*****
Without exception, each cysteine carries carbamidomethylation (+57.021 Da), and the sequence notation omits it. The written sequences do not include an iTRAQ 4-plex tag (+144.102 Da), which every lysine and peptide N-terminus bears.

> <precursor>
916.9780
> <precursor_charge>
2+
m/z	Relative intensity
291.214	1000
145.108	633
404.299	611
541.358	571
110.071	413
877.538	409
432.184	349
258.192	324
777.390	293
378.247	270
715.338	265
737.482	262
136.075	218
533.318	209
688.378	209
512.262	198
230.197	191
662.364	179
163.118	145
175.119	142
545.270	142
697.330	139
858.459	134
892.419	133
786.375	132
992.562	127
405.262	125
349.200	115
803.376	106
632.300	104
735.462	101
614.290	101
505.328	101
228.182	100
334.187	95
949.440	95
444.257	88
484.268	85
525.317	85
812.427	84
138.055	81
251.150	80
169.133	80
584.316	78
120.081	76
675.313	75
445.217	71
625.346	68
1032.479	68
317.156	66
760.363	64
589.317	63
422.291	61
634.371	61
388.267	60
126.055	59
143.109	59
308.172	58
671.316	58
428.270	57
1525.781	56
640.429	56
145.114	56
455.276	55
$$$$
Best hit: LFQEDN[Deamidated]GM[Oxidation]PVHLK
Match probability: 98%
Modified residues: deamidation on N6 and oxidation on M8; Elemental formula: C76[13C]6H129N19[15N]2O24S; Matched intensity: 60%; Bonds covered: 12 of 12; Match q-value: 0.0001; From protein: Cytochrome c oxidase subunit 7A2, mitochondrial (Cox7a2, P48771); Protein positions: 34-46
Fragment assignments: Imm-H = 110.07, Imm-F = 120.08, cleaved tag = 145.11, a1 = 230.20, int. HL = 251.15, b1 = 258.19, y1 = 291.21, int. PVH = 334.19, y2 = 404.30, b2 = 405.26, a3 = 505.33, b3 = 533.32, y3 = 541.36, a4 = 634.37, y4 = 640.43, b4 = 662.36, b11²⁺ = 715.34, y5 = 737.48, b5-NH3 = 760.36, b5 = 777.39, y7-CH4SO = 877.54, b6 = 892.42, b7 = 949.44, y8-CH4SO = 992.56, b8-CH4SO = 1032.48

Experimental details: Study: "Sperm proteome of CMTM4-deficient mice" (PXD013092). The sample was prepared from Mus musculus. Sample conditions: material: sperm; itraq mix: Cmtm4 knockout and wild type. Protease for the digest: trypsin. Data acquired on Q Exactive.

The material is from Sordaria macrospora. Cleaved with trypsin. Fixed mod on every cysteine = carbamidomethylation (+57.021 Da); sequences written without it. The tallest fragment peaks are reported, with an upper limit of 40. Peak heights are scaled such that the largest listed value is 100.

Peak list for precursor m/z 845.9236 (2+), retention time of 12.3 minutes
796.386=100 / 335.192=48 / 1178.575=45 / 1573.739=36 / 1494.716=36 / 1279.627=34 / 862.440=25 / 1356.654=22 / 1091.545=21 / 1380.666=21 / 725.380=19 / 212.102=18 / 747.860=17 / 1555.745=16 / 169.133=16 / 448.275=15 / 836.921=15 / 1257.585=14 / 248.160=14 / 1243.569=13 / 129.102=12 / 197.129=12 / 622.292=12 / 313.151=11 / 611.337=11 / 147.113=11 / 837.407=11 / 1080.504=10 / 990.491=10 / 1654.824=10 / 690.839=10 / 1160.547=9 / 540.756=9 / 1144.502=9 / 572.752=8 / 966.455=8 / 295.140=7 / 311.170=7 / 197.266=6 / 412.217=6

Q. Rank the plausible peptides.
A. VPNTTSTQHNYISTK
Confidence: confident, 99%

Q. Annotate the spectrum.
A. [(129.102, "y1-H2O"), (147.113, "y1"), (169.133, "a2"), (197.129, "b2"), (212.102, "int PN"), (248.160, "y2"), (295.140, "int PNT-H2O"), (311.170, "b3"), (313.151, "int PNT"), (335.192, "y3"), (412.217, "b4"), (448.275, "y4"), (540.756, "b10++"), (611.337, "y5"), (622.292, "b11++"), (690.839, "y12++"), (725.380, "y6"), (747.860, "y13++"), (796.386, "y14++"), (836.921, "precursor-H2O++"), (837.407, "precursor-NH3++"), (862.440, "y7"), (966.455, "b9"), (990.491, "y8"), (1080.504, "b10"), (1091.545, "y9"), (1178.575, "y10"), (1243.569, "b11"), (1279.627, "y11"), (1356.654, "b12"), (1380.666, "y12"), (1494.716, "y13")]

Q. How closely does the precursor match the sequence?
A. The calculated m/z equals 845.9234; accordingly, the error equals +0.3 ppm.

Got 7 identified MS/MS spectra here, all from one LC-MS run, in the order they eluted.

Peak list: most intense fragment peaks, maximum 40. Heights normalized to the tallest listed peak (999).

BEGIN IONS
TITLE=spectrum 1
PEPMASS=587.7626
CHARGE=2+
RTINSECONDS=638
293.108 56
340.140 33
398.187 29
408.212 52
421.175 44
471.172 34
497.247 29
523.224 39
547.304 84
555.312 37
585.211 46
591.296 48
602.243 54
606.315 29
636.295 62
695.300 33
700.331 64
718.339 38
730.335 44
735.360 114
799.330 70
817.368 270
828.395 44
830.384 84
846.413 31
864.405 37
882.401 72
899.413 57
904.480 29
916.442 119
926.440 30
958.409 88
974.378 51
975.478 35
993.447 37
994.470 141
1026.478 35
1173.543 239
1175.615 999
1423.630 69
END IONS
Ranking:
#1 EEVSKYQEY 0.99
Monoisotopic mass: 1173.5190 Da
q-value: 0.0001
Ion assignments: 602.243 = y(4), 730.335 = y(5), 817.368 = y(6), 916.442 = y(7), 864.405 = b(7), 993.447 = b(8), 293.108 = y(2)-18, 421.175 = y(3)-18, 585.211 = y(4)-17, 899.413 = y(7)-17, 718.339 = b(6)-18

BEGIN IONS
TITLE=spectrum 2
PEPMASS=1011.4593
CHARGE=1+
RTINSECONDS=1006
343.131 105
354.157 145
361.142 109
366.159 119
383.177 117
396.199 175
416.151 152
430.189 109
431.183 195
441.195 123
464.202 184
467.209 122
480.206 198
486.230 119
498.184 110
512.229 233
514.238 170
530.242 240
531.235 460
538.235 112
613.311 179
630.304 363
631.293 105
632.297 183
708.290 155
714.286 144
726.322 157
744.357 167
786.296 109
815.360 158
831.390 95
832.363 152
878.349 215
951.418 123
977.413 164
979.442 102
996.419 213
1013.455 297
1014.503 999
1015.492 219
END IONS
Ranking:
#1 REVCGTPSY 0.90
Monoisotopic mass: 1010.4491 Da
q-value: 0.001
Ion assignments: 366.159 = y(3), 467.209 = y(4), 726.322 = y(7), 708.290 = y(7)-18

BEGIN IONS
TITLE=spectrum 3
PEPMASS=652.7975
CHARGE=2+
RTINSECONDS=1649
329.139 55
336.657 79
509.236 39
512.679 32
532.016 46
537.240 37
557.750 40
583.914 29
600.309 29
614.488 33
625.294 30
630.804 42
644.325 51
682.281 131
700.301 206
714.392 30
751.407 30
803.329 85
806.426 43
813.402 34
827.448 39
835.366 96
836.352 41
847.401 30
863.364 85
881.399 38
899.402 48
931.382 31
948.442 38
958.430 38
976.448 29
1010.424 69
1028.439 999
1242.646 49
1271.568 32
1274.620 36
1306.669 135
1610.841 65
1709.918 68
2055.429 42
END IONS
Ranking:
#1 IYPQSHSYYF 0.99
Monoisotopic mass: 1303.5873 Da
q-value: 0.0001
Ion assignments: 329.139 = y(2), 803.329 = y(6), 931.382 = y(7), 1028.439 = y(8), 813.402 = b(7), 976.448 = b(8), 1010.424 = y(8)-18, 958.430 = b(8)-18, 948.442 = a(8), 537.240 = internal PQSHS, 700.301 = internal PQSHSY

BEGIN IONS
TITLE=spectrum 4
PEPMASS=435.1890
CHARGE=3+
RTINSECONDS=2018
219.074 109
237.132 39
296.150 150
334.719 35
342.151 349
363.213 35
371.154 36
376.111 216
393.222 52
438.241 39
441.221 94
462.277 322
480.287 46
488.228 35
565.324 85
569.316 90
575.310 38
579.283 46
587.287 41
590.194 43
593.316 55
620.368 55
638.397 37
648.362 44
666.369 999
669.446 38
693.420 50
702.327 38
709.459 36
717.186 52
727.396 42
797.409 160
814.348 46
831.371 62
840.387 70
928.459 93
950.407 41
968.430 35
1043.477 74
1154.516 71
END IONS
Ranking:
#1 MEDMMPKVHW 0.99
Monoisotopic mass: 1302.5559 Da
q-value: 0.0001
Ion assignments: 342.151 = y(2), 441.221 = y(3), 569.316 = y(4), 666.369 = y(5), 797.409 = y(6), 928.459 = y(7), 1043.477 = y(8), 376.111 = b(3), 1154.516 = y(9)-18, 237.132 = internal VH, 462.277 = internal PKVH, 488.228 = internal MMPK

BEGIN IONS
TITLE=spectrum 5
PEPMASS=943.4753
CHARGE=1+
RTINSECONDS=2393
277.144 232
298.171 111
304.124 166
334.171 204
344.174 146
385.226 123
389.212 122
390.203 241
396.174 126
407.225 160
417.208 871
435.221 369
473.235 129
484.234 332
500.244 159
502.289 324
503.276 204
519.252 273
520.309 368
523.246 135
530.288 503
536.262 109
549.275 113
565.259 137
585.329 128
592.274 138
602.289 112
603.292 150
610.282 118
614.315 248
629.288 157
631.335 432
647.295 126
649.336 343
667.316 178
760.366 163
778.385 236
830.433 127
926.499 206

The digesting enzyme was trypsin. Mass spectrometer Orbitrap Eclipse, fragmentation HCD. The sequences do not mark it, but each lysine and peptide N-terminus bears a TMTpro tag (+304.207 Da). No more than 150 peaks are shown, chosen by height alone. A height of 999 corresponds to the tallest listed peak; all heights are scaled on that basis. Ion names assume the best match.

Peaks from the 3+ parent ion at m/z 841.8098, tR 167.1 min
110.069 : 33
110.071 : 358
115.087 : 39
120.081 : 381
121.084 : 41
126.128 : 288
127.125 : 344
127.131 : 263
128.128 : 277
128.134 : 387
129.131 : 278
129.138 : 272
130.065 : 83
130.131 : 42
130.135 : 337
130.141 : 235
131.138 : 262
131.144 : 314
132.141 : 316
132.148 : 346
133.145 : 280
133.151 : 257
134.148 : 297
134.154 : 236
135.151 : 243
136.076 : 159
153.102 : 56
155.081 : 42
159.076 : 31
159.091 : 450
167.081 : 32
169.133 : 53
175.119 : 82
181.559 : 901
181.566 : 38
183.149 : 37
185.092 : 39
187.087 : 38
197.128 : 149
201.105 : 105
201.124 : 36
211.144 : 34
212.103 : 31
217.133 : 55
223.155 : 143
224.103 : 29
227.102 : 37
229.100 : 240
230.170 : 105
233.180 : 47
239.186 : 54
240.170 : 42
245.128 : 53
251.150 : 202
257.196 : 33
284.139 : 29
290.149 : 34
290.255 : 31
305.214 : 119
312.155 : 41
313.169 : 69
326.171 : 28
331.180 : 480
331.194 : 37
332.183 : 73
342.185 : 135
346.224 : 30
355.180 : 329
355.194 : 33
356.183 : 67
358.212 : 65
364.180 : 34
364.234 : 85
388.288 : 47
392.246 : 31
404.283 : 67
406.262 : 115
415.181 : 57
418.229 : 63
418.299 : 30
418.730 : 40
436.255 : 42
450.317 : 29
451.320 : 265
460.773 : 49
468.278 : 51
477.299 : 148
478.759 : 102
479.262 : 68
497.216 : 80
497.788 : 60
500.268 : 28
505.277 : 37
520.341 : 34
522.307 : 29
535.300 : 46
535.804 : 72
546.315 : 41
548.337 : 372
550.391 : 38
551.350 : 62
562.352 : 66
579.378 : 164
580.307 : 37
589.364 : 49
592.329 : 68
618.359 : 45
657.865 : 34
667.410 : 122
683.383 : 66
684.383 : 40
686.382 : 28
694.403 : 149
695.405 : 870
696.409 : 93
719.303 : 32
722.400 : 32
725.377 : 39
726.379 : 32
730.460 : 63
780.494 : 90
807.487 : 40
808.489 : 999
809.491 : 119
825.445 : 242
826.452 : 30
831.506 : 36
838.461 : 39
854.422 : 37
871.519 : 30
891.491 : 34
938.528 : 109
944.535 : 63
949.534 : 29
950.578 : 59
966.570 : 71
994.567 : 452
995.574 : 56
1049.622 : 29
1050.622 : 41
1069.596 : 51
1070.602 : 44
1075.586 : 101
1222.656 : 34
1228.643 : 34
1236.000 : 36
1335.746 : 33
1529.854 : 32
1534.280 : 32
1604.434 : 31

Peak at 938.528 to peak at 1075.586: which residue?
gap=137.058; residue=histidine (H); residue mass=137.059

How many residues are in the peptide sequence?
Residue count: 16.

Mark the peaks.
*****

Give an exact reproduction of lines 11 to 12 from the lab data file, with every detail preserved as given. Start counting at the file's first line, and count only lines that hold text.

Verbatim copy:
110.071	413
877.538	409